The first signs of an apocalypse.

Much of history has been part of headlines, but the news has never been personal enough to bring a significant change to my life. But when there is a sign of change, you can feel it seeping right through your bones. You see it in the eyes of the people, because that is the only feature you notice in mask covered faces. You listen to the empty roads and the bird-less skies. The birds quarantined in their nests too, thinking that something has gone wrong in this world. I always fancied the ending of the world, reading about it, dreaming about it. I feel it would bring end to all causes of chaos in humanity. It would be beautiful. Maybe it is time, maybe it is not. But as I walked in the strange summer, I suppressed the devastating feeling of seeing life as it is come to a halt. Because of course, the end of the world has been a fiction, and anyone looking forward to it would be a lunatic.

It felt naturally abrupt for me, or any other person around me to accept a global pandemic as a serious situation because until today, it was the problem of this country, or that country. Until one day we were asked to no longer commute to the office to work. We were unwilling to settle for a fact that any news could be so impacting that it would make us struggle for something so quotidian, for example hailing a taxi, or gathering for some lunch, served by mindless waiters who are time and again disrespected for the imperfect dishes. Dishes that if we cook, we would throughly appreciate, post it on Instagram and equate ourselves to master chefs. That something so fundamental to our 21st century life as social service could be denied to us.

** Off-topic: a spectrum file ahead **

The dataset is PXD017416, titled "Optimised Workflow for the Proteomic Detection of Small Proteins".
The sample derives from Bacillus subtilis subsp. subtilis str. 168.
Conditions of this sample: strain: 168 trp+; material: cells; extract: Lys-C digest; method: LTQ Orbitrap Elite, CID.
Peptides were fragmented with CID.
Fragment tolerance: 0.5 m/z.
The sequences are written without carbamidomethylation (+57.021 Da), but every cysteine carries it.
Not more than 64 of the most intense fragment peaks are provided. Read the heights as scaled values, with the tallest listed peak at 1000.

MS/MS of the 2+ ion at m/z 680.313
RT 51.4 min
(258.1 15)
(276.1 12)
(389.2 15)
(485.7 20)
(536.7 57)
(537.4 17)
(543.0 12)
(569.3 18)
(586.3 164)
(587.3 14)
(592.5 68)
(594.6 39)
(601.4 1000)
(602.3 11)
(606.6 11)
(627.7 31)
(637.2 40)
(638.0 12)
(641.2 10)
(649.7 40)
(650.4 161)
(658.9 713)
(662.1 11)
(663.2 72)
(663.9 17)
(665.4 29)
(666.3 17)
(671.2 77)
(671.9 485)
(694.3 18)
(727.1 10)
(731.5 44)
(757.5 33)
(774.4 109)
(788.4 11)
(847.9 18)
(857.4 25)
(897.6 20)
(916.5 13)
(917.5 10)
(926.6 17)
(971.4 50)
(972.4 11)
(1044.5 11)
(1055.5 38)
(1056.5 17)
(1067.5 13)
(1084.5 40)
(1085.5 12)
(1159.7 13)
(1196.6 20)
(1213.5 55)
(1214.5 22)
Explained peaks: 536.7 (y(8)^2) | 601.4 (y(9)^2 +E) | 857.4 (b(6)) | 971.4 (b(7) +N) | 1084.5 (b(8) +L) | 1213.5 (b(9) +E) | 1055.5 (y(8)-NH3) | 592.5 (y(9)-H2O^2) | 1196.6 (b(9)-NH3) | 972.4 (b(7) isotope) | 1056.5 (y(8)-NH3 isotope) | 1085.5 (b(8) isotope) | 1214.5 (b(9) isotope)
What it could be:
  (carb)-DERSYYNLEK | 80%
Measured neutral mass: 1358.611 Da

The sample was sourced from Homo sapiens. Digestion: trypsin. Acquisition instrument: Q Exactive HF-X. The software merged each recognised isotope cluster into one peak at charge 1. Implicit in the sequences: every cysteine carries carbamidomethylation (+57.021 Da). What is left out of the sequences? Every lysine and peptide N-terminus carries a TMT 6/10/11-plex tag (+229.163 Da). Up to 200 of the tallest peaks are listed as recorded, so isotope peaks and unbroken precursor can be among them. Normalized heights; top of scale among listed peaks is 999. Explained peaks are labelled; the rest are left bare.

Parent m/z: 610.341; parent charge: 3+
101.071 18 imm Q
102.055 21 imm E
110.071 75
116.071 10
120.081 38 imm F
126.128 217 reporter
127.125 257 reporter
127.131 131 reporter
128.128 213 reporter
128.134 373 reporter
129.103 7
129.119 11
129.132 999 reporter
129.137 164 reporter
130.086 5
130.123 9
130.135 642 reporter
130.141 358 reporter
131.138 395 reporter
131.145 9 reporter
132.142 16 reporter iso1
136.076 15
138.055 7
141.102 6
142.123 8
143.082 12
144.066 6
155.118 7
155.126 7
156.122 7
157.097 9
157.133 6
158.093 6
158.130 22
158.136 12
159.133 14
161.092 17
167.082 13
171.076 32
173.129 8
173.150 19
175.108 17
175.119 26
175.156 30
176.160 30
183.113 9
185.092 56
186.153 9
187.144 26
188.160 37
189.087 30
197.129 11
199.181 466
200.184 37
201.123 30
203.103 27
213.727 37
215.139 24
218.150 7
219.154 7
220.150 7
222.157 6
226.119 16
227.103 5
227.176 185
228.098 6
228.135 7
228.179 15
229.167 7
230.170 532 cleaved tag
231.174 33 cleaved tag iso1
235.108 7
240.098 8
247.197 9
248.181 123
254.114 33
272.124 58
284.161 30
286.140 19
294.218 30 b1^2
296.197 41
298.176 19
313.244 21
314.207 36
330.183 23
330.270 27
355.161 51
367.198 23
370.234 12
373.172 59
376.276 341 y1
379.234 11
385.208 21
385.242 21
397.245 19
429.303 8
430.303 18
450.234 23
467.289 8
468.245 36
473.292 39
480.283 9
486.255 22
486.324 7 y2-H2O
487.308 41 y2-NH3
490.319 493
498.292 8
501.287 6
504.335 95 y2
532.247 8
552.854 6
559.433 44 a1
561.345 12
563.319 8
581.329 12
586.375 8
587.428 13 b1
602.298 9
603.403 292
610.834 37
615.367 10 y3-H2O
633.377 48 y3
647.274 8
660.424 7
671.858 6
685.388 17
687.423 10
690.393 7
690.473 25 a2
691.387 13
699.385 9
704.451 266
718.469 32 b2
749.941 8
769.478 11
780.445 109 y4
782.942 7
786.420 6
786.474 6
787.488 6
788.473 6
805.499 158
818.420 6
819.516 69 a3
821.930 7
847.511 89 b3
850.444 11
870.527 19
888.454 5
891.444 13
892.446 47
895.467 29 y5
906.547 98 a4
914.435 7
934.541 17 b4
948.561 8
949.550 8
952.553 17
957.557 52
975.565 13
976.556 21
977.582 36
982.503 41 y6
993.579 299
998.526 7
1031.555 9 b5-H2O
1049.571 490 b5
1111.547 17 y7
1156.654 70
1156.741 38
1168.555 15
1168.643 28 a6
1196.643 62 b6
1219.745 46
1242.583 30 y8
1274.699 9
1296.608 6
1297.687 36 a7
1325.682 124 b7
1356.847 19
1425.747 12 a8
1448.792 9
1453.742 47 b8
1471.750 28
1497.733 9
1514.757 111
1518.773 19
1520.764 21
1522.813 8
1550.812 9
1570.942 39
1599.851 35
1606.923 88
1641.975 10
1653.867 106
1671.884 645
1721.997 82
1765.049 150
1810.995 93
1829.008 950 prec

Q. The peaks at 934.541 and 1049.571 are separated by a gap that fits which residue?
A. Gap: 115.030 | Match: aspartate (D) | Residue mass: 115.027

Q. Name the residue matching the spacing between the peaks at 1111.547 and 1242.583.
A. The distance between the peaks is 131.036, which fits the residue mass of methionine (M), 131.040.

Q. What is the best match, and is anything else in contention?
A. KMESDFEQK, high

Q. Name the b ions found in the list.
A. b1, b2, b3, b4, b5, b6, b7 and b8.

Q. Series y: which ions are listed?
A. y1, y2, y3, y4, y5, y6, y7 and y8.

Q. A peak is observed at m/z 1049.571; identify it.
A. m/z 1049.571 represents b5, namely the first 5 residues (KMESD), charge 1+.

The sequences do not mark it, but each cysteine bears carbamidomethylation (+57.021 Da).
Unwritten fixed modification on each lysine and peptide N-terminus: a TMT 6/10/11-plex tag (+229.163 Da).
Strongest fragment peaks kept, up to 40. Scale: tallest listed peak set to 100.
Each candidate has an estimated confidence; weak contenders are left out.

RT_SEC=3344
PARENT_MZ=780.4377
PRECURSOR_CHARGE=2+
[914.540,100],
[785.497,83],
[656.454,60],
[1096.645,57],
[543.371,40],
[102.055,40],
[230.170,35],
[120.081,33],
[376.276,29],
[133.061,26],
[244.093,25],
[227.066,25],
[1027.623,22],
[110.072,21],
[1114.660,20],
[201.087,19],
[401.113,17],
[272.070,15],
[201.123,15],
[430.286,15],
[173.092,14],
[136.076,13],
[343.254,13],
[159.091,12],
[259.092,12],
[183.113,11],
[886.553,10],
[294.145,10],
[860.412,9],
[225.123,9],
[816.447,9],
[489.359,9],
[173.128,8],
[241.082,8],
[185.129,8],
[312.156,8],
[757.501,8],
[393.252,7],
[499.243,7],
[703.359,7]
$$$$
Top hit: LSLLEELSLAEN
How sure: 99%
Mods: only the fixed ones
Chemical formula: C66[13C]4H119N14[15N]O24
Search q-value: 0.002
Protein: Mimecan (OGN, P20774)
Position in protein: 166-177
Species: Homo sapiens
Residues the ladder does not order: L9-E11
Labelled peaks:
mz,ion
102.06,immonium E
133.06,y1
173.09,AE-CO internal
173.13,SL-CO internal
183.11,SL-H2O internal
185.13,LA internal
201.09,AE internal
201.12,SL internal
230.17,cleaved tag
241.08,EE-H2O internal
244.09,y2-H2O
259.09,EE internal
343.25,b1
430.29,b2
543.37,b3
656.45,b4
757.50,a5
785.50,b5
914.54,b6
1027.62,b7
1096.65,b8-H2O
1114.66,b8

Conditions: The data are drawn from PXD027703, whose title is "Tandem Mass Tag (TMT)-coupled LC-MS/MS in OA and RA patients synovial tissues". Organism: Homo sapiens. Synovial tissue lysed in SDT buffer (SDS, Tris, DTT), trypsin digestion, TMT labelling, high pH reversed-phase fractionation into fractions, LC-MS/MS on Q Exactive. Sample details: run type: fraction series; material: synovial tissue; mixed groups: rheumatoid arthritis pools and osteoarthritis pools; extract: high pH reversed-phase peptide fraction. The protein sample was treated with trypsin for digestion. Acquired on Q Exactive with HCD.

On one of the early days of this unbelievable quarantine, I walked out to buy groceries. As I fixed my mask, the eeriness in the air seeped in from its cavity and I could breathe it. I wished my mask protected me the way it was designed. Five months have passed from that feeling, and it feels as if the order of the world has been reset. If this is the start, or the end, I won’t be startled. I will let it change what I have been accustomed to, so far and allow something unpredictable to accompany it as well. This is the beauty of life, and that we don’t govern nature, but nature governs us. We had forgotten that.

People, stubborn to survive, as they are wired to be, have found new ways to get through and bring back the glory of capitalism in a matter of days, by online deliveries and contactless services. Which also means people get to spend more time with themselves, and their purchases. We just couldn’t channel our habits of purchasing somewhere else because they are so intricately developed. And we were thinking, we are far away for fascism. We cannot even choose to be with ourselves in isolation. It has to be with our beloved objects. I wish people I love showed up, instead of these Amazon cartons. Everything is ready, handed over to us before we find the chance to reflect.

In these hundred something days I watched a myriad of movies, wrote numerous to do lists just to scrap them, and cut my hair because I needed change. I wish I knew cutting my hair was only going to change how I looked, for the worse. The better part after my irregular bangs blended into the rest of my mane, as it they were asking for forgiveness. I forgive you. Now let me retire to bed and dream of the world crumbling down.

Sukanya.